Lewisburg looking to honor WWII vets

Friday, September 15, 2017

The Lewisburg City Council meeting on Tuesday covered a grab-bag of odds and ends, but included an issue they should have handled years ago, according to the mayor.

The Lewisburg City Council wants to honor Marshall County’s remaining World War II veterans at their next monthly meeting.

Any WWII veterans or their family members are asked to contact Lynda Potts with the Marshall County Historical Society at lpotts@vallnet.com or 931-359-4489.

“We should have done this three years ago,” said Lewisburg Mayor Jim Bingham, remarking on the dwindling number of veterans of the conflict still living.

Potts noted that the county has lost two more of the “greatest generation” in the last two weeks.

The council approved the purchase of a new fairway mower and sprayer for the Parks and Recreation Department, for use at the municipal golf course.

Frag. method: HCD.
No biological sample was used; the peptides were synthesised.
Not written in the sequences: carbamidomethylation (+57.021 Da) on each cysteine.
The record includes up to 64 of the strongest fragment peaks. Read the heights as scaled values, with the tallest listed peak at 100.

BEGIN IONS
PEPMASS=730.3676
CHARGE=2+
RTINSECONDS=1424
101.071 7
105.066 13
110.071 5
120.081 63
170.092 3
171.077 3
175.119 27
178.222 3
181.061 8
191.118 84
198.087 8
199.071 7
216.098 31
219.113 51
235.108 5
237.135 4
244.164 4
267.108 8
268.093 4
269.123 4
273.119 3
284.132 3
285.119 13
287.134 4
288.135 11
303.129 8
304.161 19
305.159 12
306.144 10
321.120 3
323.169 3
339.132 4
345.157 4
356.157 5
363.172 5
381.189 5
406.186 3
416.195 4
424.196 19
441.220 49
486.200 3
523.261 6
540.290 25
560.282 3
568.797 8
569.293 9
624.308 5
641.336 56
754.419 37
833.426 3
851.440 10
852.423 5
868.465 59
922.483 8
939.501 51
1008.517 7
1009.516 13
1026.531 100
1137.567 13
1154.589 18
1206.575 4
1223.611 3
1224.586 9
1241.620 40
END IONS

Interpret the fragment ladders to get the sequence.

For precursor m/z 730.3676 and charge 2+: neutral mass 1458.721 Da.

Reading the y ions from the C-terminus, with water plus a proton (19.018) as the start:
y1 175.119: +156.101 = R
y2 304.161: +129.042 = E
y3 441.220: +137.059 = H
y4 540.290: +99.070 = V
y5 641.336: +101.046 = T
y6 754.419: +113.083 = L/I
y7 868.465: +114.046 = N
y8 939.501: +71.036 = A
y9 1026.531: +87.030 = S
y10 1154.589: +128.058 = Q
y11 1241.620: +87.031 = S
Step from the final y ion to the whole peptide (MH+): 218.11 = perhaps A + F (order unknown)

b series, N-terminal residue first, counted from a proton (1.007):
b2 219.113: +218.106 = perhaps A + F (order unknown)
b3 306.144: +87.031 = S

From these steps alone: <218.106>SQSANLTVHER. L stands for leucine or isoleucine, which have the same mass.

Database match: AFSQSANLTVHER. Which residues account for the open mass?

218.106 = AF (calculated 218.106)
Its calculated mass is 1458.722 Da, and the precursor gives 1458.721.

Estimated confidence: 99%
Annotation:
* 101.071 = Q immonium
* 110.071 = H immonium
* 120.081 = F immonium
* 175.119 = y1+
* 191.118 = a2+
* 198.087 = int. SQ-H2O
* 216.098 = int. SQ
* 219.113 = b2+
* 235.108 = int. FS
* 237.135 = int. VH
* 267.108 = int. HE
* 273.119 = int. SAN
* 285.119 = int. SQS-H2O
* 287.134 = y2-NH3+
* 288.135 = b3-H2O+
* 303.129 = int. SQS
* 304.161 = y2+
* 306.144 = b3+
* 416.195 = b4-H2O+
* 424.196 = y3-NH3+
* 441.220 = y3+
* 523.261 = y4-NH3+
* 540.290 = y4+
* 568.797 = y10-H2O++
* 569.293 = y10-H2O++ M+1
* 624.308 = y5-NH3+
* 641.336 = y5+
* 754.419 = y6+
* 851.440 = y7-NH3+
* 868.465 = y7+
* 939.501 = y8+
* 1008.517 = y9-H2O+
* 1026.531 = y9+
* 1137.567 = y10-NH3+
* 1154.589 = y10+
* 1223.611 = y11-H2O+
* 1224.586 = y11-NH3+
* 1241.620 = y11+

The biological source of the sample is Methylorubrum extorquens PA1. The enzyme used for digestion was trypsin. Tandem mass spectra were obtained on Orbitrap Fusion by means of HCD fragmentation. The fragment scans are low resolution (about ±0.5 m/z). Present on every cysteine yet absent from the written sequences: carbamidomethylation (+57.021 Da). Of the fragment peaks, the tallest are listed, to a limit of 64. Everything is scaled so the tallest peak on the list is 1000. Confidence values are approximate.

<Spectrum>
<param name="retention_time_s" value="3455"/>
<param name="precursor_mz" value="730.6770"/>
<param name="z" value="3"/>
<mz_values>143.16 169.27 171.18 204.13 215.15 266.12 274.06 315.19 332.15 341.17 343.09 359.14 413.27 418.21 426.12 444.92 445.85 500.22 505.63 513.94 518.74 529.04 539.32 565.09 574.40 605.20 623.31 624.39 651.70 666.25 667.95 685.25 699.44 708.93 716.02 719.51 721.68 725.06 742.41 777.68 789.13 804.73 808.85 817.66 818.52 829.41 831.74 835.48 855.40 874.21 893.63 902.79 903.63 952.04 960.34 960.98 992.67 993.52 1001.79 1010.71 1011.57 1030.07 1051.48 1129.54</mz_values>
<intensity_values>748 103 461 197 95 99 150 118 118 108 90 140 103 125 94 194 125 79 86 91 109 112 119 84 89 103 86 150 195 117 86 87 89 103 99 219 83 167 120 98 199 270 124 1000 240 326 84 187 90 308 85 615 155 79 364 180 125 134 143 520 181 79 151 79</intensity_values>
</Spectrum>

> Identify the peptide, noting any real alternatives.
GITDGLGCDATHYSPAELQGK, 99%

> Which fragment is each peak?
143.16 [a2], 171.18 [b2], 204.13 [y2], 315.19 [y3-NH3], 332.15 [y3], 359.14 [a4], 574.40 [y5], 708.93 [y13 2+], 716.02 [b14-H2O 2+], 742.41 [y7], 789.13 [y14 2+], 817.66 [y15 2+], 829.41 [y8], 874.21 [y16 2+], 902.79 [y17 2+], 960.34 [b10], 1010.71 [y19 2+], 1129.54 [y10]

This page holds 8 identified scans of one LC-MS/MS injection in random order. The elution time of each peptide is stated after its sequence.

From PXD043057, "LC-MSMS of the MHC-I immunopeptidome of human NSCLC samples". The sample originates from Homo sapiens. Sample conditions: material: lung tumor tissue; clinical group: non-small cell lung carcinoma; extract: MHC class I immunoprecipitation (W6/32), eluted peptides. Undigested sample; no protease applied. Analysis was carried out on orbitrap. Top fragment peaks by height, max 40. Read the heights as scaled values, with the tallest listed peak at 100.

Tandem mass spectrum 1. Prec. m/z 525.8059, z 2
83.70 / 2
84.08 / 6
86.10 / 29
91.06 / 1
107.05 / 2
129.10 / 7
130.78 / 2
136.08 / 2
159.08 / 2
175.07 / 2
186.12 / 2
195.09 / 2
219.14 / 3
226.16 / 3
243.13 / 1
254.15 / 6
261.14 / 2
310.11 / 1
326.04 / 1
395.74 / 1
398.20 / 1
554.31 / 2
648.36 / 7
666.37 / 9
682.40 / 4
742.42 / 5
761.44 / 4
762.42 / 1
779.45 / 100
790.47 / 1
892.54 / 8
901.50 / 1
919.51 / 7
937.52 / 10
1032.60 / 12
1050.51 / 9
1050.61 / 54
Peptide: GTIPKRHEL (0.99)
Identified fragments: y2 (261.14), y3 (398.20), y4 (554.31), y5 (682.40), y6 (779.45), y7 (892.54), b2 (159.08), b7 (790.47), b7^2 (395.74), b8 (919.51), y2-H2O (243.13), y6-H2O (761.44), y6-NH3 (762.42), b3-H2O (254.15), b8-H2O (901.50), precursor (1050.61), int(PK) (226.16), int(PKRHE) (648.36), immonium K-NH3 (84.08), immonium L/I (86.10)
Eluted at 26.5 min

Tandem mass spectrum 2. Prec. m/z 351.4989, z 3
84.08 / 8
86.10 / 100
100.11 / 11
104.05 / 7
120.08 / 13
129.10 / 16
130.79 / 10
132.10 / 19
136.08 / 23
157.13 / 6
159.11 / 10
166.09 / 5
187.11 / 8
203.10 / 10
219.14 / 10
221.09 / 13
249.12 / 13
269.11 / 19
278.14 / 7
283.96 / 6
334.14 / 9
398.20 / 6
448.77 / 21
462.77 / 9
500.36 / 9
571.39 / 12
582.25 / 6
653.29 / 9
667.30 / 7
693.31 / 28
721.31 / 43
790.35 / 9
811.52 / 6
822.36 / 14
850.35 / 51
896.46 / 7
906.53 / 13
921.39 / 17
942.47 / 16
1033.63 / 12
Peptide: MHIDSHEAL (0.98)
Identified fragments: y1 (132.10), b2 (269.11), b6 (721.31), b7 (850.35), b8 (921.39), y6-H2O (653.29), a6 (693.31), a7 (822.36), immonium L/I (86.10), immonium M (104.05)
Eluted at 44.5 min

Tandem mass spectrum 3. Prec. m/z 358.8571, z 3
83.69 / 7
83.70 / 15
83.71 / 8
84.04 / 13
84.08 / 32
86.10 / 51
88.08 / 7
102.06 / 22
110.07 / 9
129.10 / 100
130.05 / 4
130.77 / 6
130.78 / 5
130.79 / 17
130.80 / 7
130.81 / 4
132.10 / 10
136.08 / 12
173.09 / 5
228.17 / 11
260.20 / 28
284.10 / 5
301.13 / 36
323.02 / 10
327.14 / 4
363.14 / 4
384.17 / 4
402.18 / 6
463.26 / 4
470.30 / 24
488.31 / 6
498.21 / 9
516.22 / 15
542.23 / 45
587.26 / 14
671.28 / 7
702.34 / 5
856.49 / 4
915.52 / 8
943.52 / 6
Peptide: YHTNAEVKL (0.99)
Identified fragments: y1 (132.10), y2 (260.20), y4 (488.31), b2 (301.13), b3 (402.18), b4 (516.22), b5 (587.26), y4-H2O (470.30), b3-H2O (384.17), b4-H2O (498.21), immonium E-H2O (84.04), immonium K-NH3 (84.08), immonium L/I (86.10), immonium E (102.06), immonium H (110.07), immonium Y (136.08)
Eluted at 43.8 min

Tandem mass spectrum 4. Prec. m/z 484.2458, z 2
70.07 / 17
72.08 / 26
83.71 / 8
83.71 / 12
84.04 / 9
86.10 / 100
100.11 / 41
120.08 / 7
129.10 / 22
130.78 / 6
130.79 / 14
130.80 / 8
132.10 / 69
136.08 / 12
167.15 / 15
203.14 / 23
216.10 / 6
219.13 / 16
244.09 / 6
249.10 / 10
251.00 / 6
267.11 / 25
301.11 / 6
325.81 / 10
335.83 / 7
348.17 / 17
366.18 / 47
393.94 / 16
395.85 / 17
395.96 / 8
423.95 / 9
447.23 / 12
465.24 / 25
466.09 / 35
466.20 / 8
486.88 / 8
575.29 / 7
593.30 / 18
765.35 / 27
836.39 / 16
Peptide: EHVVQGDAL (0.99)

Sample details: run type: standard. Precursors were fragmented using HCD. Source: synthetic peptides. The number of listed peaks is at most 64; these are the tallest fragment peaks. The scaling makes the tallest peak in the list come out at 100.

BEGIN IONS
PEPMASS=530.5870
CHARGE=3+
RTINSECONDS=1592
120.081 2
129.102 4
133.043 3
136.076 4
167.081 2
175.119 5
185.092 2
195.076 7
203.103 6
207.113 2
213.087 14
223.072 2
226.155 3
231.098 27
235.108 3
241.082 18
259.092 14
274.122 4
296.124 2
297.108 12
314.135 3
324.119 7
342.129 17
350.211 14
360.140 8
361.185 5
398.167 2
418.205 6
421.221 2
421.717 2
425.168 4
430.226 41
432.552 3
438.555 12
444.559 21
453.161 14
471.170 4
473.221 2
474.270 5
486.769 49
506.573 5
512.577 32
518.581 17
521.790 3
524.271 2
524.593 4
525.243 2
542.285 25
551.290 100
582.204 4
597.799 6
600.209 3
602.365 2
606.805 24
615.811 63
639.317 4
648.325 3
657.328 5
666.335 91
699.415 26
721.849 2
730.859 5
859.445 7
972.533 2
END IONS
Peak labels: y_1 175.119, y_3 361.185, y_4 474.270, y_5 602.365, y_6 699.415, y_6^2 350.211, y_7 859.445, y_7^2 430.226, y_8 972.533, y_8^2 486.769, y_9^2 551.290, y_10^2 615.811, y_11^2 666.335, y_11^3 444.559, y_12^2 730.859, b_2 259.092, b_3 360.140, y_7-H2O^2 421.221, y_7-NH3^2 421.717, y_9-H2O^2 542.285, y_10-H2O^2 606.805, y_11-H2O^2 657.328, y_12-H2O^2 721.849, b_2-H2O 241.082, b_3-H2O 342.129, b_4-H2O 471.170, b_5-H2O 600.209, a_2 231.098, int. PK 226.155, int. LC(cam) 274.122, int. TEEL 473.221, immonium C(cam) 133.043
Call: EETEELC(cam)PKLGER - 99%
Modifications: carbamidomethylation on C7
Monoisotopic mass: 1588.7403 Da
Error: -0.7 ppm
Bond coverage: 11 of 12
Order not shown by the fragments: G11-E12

The new equipment is replacing machinery that has been in service for 16 and 40 years, respectively, and well past their 2,500 hours of projected use lifetimes.

Funds for the items were included as part of the city’s capital outlay note that the council approved this year in order to fund long-term capital requirements.

Director of Economic Development Greg Lowe updated the council on discussions held at the city’s Industrial Development Board the previous day.

The IDB is considering possible changes to the city’s PILOT program, which offers a graduated tax break for businesses investing in the city.

One critique of the program has been that it is too focused on new development and does not offer the same benefits to existing industries investing in equipment upgrades.

The IDB will reexamine the program to see if it can be redesigned to support the retention of existing business as well as the attraction of new business in the city.

Lowe also discussed the available site development grants from the state and the Tennessee Valley Authority and if the city wanted to apply for any funds during this round of applications.

The funds can be used to improve potential industrial sites, easing the recruitment of industry to the city.

The grants would require a 30 percent match from the city, but Lowe feels that additional site preparation in the I-65 Commerce Park could improve the city’s chance at landing another tenant for the park.

Aldermen approved a resolution honoring Westvue Church of Christ on Mooresville Highway on the occasion of their 50th anniversary.